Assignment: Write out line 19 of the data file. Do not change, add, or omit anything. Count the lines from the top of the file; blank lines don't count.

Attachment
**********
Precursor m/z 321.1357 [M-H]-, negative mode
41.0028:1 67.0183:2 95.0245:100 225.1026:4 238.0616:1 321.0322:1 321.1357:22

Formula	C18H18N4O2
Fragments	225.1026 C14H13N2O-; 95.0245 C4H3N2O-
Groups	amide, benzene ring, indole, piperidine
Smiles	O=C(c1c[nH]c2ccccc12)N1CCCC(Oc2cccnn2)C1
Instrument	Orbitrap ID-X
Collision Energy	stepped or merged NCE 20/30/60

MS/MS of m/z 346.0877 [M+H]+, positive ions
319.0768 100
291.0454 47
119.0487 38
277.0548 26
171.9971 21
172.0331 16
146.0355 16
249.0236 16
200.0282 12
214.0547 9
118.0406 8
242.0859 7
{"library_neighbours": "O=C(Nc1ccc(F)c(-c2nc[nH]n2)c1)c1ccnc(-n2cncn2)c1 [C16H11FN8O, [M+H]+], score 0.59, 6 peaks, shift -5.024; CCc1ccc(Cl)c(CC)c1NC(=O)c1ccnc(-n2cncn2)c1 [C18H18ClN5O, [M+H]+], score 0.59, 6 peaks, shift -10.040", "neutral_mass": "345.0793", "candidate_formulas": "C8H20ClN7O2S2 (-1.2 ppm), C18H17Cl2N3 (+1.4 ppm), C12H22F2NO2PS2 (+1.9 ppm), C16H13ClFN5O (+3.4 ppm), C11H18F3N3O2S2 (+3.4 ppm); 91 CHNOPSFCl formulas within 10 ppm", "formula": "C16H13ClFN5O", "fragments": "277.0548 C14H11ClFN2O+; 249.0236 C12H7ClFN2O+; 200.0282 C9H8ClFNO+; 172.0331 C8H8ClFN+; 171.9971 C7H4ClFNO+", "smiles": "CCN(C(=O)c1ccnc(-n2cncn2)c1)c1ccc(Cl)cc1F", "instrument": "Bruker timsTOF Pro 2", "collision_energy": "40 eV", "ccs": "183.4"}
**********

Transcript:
214.0547 9